• Older adults and violence: An analysis of domestic homicide reviews in England involving adults over 60 years of age

      Benbow, Susan M.; Bhattacharyya, Sarmishtha; Kingston, Paul; University of Chester; Older Mind Matters; Betsi Cadwaladr University Health Board (Cambridge University Press, 2018-01-11)
      Domestic Homicide Reviews (DHRs) are conducted when an individual aged 16 or over appears to have died from violence, abuse or neglect by a person to whom they are related or with whom they are in an intimate relationship or who is a member of the same household. DHRs aim to identify lessons to be learned, to improve service responses to domestic abuse, and to contribute to prevention of domestic abuse/ homicide. We submitted freedom of information requests to English Local Authorities to identify DHRs where victim, perpetrator, or both were aged over 60. Collected Reports and/ or Executive Summaries were thematically analysed. Analysis identified four key themes in the context of the key relationship and caring: major mental illness of the perpetrator; drug and/or alcohol abuse; financial issues; and a history of domestic abuse in key or family relationships. We analysed 14 adult family homicides, 16 intimate partner homicides, and five homicide-suicides. Age per se did not emerge as a significant factor in our analysis. Terminology needs to be standardised, and training/ education regarding risk assessment improved in relation to age, myths around ageing/ dementia, and stresses of caring. Management of mental illness is a key factor. A central repository of DHR Reports accessible for research and subject to regular review would contribute to maximising learning and improving practice.
    • On the road to social death: A grounded theory study of the emotional and social effects of honor killing on families—A Palestinian perspective

      Khatib, Salam; Edge, Dawn; Speed, Shaun; University Palestine; University of Manchester; University of Chester
      Despite high rates of domestic violence and increased rates of honor killing (HK) over the past decade, there is a paucity of empirical data about how HK affects family members. This study used grounded theory to explore the emotional and social effects of HK on 23 family members of murdered women and found that HK failed to achieve the restoration of honor. Following HK, families subsequently entered a protracted process of grief compounded by negative social interactions, which led to a form of “social death.” The road to social death was a painful and continuous social process, which, for many, never abated.
    • Oncology in mental health practice

      Deacon, Maureen; University of Chester (SAGE, 2013-01-15)
      This book chapter aims to explain the relationships between mental health problems and cancer; explain the basics of cancer; discuss local cancer health policy and how it can act as guidance for supporting an individual; and explain how cancer screening, diagnosis, and treatment can be tailored in relation to a person's mental ill-health.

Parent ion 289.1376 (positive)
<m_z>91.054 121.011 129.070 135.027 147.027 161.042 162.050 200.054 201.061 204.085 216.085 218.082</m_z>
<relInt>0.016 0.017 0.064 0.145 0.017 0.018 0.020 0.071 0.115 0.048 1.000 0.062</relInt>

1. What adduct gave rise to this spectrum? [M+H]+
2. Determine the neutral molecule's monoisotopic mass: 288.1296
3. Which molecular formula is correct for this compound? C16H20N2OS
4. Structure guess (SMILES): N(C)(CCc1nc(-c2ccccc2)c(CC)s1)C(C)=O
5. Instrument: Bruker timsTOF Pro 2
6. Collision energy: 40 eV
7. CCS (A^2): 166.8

• Pain

      Barber, Paul; University of Chester (SAGE, 2008-03-17)
      This book chapter discusses pain theories, physiology of pain, pain assessment, pharmacology, and alternative approaches to pain control.
    • Palliative care and the person with cancer

      Wyatt, Debbie; University of Chester (SAGE, 2010-10-15)
      This book chapter discusses the relationship between palliative care and the person with cancer. The general principles of palliative care apply to those with cancer but there are a number of palliative care issues specific to the group or those caring for them.
    • Palliative care education

      Manford-Walley, Karen; University of Chester (SAGE, 2010-10-15)
      This book chapter discusses how education for palliative care encompasses a wide variety of concepts and skills needed to match the diverse nature of care delivery. The education can be delivered at higher education institutions or in specialist settings in hospitals or within the community.
    • 'Paperwork': Its implications for community mental health nurses' practice

      Deacon, Maureen; University of Chester (University of Chester, 2011-09)
      This study aims to examine the real life documentary practices of community mental health nurses to enable a better understanding of the impact of paperwork on their nursing practice.
    • ‘Paradigm shift? Biomedical science and social work thinking’

      Carey, Malcolm; University of Chester (Routledge, 2019-07-17)
      This chapter examines the relationship between biomedical science and social work thinking. It looks at the similarities and differences between two unique but increasingly closely associated ‘helping professions’. As part of the discussion, the role of paradigm, power and ideological disparities and distinct traditions are stressed, as well as the impact of ongoing policy-led reforms which continue to bring each profession closer together.
    • Parental leave: Bad for breastfeeding?

      Wyndham, Delyth; University of Chester (Childhood Remixed, University Campus Suffolk, 2016-02)
      The latest UK parental leave reform introduced by the Children and Families Act 2014 could have an unintended impact on breastfeeding outcomes. The revised provision of up to 50 weeks shared leave was introduced in April 2015, with a view to encouraging parents to share infant care responsibilities more equally. This paper explores issues with definitions, policy shifts leading to the incremental change in entitlement and the potential for cascading policy failure.
    • Participatory action research: Moving beyond the mental health ‘service user’ identity